According to cardiologist Ashley Simmons, MD, of The University of Kansas Health System in Kansas City, quitting smoking is good not just for your lungs, but for your heart.
Tobacco use is the single largest preventable cause of disease and premature death in the U.S., according to the American Cancer Society. And while smoking may be most obviously linked to cancer, it is also a major risk factor for heart disease. About 20% of all deaths from heart disease in the U.S. are directly related to cigarette smoking.
The Centers for Disease Control and Prevention estimate nonsmokers live about 10 years longer than smokers. Yet, despite the statistics, nearly 15 of every 100 U.S. adults smokes. That's roughly 36.5 million adults in the United States who currently smoke cigarettes, and more than 16 million are already living with a smoking-related disease.
How smoking hurts your heart
The nicotine in cigarettes decreases oxygen to the heart and increases blood pressure, heart rate and blood clotting. Nicotine also releases free radicals that damage the cells lining coronary arteries and other blood vessels.
Women are more negatively affected by smoking than men. Not only are female smokers at risk for lung cancer, stroke and diabetes, they're also at risk for cervical cancer and coronary artery disease.
Quitting smoking results in a change of heart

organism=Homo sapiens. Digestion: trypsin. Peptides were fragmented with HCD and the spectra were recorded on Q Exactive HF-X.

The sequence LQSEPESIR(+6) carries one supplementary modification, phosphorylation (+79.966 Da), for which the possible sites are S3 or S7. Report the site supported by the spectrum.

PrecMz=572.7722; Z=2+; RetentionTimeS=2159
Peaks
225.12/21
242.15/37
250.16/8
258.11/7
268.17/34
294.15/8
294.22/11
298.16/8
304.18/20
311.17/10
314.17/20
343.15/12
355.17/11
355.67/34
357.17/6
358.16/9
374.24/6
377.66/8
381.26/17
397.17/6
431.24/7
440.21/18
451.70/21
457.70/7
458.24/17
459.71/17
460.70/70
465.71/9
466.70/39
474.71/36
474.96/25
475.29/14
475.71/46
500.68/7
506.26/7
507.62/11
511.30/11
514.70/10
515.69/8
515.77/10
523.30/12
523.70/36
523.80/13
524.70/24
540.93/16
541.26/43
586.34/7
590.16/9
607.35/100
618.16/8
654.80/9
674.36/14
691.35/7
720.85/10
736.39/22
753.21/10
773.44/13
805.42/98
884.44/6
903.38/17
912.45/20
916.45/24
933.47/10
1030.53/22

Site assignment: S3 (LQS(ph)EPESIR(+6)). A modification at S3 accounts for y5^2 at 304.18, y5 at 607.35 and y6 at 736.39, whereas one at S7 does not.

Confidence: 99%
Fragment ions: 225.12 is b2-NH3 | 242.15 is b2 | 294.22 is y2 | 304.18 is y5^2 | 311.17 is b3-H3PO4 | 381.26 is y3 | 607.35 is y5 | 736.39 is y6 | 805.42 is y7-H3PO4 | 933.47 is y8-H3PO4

The benefits of quitting are surprisingly immediate and increase over time. According to the American Cancer Society:
- In just 20 minutes, you heart rate and blood pressure drop.
- In 12 hours, the carbon monoxide level in your blood lowers to normal.
- In 24 hours, you reduce your risk for coronary artery disease and heart attack.
- After 2 weeks-3 months, your circulation improves and your lung function increases.
- After 1 year, your risk of heart disease is half that of a continuing smoker's.
Know your risk
The University of Kansas Health System's heart team designed a specialized heart health assessment to help individuals learn their risks for heart disease.
Through the heart risk assessment, you are given the tools to ensure you know the state of your heart health and how to take action. After all, heart disease is the No. 1 killer of both women and men in the U.S.
What you can do
Quit smoking: If you smoke or are close to others who do, encourage them to quit. Go to cancer.org/smokeout for a guide to quitting smoking, a cigarette cost calculator and other helpful tools. Other resources are available at smokefree.gov.
Take the heart health assessment: If you're 35 or older, consider taking the heart risk assessment.
Quit smoking: It bears repeating. Let there be no doubt, if you're a smoker, the healthiest thing you can do for yourself, and for those around you, is to stop smoking. There is no better New Year's resolution.